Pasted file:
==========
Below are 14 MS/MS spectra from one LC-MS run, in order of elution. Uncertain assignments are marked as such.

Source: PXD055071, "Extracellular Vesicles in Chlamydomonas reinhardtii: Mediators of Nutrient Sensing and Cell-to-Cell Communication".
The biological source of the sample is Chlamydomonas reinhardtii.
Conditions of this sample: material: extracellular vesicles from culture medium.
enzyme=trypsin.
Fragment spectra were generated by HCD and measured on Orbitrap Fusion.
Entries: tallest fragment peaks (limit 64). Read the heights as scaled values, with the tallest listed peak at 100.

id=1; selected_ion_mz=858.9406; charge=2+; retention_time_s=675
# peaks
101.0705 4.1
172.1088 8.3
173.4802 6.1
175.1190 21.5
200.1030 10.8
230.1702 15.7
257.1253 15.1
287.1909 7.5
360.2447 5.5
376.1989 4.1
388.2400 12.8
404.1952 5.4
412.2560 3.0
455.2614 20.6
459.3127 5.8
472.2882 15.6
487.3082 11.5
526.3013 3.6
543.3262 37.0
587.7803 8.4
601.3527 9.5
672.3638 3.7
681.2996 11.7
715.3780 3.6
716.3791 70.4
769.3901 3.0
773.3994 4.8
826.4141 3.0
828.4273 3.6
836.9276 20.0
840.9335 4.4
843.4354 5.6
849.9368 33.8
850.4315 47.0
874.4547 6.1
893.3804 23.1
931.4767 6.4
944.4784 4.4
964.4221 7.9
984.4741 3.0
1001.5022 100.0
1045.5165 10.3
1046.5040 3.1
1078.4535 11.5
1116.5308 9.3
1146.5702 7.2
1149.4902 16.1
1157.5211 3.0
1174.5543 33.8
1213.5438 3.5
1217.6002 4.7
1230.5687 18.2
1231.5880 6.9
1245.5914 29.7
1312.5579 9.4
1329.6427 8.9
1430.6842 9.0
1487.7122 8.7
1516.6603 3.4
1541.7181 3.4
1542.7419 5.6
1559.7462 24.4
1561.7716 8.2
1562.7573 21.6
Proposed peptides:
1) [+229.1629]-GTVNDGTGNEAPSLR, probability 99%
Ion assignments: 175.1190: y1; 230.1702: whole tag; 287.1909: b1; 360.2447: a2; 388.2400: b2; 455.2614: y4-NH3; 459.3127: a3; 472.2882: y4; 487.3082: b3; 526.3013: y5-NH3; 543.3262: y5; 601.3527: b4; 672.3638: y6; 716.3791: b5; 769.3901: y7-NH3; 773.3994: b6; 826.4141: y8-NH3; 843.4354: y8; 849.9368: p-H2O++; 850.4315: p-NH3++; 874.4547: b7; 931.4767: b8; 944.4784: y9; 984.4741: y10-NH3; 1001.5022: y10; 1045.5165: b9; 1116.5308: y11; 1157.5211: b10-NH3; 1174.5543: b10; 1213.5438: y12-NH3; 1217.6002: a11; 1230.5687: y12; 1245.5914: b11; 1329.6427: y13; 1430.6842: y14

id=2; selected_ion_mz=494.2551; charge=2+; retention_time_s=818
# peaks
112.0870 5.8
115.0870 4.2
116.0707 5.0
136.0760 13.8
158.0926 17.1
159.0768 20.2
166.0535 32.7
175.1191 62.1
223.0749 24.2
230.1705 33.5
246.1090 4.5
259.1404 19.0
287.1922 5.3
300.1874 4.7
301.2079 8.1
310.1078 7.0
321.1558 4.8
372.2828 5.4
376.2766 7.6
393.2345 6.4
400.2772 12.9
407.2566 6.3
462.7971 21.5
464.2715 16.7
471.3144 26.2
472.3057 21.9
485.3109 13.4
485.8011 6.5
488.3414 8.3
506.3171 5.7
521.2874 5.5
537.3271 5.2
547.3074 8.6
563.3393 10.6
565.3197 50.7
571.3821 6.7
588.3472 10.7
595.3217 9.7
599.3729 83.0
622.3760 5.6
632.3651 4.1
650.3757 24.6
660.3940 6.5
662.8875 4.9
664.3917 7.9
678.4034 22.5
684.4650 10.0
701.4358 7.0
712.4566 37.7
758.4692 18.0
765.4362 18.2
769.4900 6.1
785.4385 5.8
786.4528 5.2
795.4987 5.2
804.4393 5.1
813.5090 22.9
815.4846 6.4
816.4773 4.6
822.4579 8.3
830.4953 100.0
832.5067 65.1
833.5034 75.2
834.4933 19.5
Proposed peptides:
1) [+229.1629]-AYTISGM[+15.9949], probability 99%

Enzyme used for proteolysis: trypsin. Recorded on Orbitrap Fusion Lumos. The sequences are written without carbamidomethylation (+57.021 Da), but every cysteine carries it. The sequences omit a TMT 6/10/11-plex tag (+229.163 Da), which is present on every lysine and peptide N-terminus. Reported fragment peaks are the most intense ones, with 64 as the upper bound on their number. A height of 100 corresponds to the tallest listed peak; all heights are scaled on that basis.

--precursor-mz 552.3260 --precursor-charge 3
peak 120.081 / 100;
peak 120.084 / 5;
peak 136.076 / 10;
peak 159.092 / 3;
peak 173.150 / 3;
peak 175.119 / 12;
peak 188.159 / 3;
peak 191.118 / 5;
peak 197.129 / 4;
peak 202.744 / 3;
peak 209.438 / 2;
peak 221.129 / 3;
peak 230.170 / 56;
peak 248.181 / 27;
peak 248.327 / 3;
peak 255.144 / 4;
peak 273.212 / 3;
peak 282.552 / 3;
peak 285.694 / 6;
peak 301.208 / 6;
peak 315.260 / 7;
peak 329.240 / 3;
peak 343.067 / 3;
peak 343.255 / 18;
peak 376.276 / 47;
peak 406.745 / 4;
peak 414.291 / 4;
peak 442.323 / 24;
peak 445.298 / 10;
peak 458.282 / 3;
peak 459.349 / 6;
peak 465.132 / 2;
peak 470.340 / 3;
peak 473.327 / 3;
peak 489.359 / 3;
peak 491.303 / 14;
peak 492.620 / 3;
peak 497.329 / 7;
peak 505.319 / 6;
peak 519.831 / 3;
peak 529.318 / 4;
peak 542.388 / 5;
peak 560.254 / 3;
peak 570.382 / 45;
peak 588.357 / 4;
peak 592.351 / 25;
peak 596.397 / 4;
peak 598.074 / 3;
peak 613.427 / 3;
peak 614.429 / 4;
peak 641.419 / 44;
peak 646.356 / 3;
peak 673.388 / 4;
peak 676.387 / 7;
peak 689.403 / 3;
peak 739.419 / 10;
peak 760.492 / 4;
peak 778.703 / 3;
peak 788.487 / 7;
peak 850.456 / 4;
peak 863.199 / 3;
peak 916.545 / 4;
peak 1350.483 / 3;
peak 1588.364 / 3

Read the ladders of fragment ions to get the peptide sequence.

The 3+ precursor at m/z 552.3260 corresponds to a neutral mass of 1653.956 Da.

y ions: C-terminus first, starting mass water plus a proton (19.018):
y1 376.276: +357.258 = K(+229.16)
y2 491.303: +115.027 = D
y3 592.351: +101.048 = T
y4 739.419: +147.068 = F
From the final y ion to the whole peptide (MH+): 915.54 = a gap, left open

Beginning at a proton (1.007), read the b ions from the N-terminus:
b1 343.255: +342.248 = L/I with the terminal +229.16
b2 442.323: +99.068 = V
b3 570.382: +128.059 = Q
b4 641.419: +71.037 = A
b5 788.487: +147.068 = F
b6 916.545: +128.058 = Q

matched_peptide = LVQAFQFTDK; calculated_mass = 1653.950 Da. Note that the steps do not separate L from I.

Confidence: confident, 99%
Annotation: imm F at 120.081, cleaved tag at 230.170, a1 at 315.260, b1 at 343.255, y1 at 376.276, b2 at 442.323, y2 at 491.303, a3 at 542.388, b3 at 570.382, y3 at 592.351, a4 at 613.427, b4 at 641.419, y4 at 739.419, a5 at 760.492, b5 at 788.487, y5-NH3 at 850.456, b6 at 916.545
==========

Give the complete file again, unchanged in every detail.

Below are 14 MS/MS spectra from one LC-MS run, in order of elution. Uncertain assignments are marked as such.

Source: PXD055071, "Extracellular Vesicles in Chlamydomonas reinhardtii: Mediators of Nutrient Sensing and Cell-to-Cell Communication".
The biological source of the sample is Chlamydomonas reinhardtii.
Conditions of this sample: material: extracellular vesicles from culture medium.
enzyme=trypsin.
Fragment spectra were generated by HCD and measured on Orbitrap Fusion.
Entries: tallest fragment peaks (limit 64). Read the heights as scaled values, with the tallest listed peak at 100.

id=1; selected_ion_mz=858.9406; charge=2+; retention_time_s=675
# peaks
101.0705 4.1
172.1088 8.3
173.4802 6.1
175.1190 21.5
200.1030 10.8
230.1702 15.7
257.1253 15.1
287.1909 7.5
360.2447 5.5
376.1989 4.1
388.2400 12.8
404.1952 5.4
412.2560 3.0
455.2614 20.6
459.3127 5.8
472.2882 15.6
487.3082 11.5
526.3013 3.6
543.3262 37.0
587.7803 8.4
601.3527 9.5
672.3638 3.7
681.2996 11.7
715.3780 3.6
716.3791 70.4
769.3901 3.0
773.3994 4.8
826.4141 3.0
828.4273 3.6
836.9276 20.0
840.9335 4.4
843.4354 5.6
849.9368 33.8
850.4315 47.0
874.4547 6.1
893.3804 23.1
931.4767 6.4
944.4784 4.4
964.4221 7.9
984.4741 3.0
1001.5022 100.0
1045.5165 10.3
1046.5040 3.1
1078.4535 11.5
1116.5308 9.3
1146.5702 7.2
1149.4902 16.1
1157.5211 3.0
1174.5543 33.8
1213.5438 3.5
1217.6002 4.7
1230.5687 18.2
1231.5880 6.9
1245.5914 29.7
1312.5579 9.4
1329.6427 8.9
1430.6842 9.0
1487.7122 8.7
1516.6603 3.4
1541.7181 3.4
1542.7419 5.6
1559.7462 24.4
1561.7716 8.2
1562.7573 21.6
Proposed peptides:
1) [+229.1629]-GTVNDGTGNEAPSLR, probability 99%
Ion assignments: 175.1190: y1; 230.1702: whole tag; 287.1909: b1; 360.2447: a2; 388.2400: b2; 455.2614: y4-NH3; 459.3127: a3; 472.2882: y4; 487.3082: b3; 526.3013: y5-NH3; 543.3262: y5; 601.3527: b4; 672.3638: y6; 716.3791: b5; 769.3901: y7-NH3; 773.3994: b6; 826.4141: y8-NH3; 843.4354: y8; 849.9368: p-H2O++; 850.4315: p-NH3++; 874.4547: b7; 931.4767: b8; 944.4784: y9; 984.4741: y10-NH3; 1001.5022: y10; 1045.5165: b9; 1116.5308: y11; 1157.5211: b10-NH3; 1174.5543: b10; 1213.5438: y12-NH3; 1217.6002: a11; 1230.5687: y12; 1245.5914: b11; 1329.6427: y13; 1430.6842: y14

id=2; selected_ion_mz=494.2551; charge=2+; retention_time_s=818
# peaks
112.0870 5.8
115.0870 4.2
116.0707 5.0
136.0760 13.8
158.0926 17.1
159.0768 20.2
166.0535 32.7
175.1191 62.1
223.0749 24.2
230.1705 33.5
246.1090 4.5
259.1404 19.0
287.1922 5.3
300.1874 4.7
301.2079 8.1
310.1078 7.0
321.1558 4.8
372.2828 5.4
376.2766 7.6
393.2345 6.4
400.2772 12.9
407.2566 6.3
462.7971 21.5
464.2715 16.7
471.3144 26.2
472.3057 21.9
485.3109 13.4
485.8011 6.5
488.3414 8.3
506.3171 5.7
521.2874 5.5
537.3271 5.2
547.3074 8.6
563.3393 10.6
565.3197 50.7
571.3821 6.7
588.3472 10.7
595.3217 9.7
599.3729 83.0
622.3760 5.6
632.3651 4.1
650.3757 24.6
660.3940 6.5
662.8875 4.9
664.3917 7.9
678.4034 22.5
684.4650 10.0
701.4358 7.0
712.4566 37.7
758.4692 18.0
765.4362 18.2
769.4900 6.1
785.4385 5.8
786.4528 5.2
795.4987 5.2
804.4393 5.1
813.5090 22.9
815.4846 6.4
816.4773 4.6
822.4579 8.3
830.4953 100.0
832.5067 65.1
833.5034 75.2
834.4933 19.5
Proposed peptides:
1) [+229.1629]-AYTISGM[+15.9949], probability 99%

Enzyme used for proteolysis: trypsin. Recorded on Orbitrap Fusion Lumos. The sequences are written without carbamidomethylation (+57.021 Da), but every cysteine carries it. The sequences omit a TMT 6/10/11-plex tag (+229.163 Da), which is present on every lysine and peptide N-terminus. Reported fragment peaks are the most intense ones, with 64 as the upper bound on their number. A height of 100 corresponds to the tallest listed peak; all heights are scaled on that basis.

--precursor-mz 552.3260 --precursor-charge 3
peak 120.081 / 100;
peak 120.084 / 5;
peak 136.076 / 10;
peak 159.092 / 3;
peak 173.150 / 3;
peak 175.119 / 12;
peak 188.159 / 3;
peak 191.118 / 5;
peak 197.129 / 4;
peak 202.744 / 3;
peak 209.438 / 2;
peak 221.129 / 3;
peak 230.170 / 56;
peak 248.181 / 27;
peak 248.327 / 3;
peak 255.144 / 4;
peak 273.212 / 3;
peak 282.552 / 3;
peak 285.694 / 6;
peak 301.208 / 6;
peak 315.260 / 7;
peak 329.240 / 3;
peak 343.067 / 3;
peak 343.255 / 18;
peak 376.276 / 47;
peak 406.745 / 4;
peak 414.291 / 4;
peak 442.323 / 24;
peak 445.298 / 10;
peak 458.282 / 3;
peak 459.349 / 6;
peak 465.132 / 2;
peak 470.340 / 3;
peak 473.327 / 3;
peak 489.359 / 3;
peak 491.303 / 14;
peak 492.620 / 3;
peak 497.329 / 7;
peak 505.319 / 6;
peak 519.831 / 3;
peak 529.318 / 4;
peak 542.388 / 5;
peak 560.254 / 3;
peak 570.382 / 45;
peak 588.357 / 4;
peak 592.351 / 25;
peak 596.397 / 4;
peak 598.074 / 3;
peak 613.427 / 3;
peak 614.429 / 4;
peak 641.419 / 44;
peak 646.356 / 3;
peak 673.388 / 4;
peak 676.387 / 7;
peak 689.403 / 3;
peak 739.419 / 10;
peak 760.492 / 4;
peak 778.703 / 3;
peak 788.487 / 7;
peak 850.456 / 4;
peak 863.199 / 3;
peak 916.545 / 4;
peak 1350.483 / 3;
peak 1588.364 / 3

Read the ladders of fragment ions to get the peptide sequence.

The 3+ precursor at m/z 552.3260 corresponds to a neutral mass of 1653.956 Da.

y ions: C-terminus first, starting mass water plus a proton (19.018):
y1 376.276: +357.258 = K(+229.16)
y2 491.303: +115.027 = D
y3 592.351: +101.048 = T
y4 739.419: +147.068 = F
From the final y ion to the whole peptide (MH+): 915.54 = a gap, left open

Beginning at a proton (1.007), read the b ions from the N-terminus:
b1 343.255: +342.248 = L/I with the terminal +229.16
b2 442.323: +99.068 = V
b3 570.382: +128.059 = Q
b4 641.419: +71.037 = A
b5 788.487: +147.068 = F
b6 916.545: +128.058 = Q

matched_peptide = LVQAFQFTDK; calculated_mass = 1653.950 Da. Note that the steps do not separate L from I.

Confidence: confident, 99%
Annotation: imm F at 120.081, cleaved tag at 230.170, a1 at 315.260, b1 at 343.255, y1 at 376.276, b2 at 442.323, y2 at 491.303, a3 at 542.388, b3 at 570.382, y3 at 592.351, a4 at 613.427, b4 at 641.419, y4 at 739.419, a5 at 760.492, b5 at 788.487, y5-NH3 at 850.456, b6 at 916.545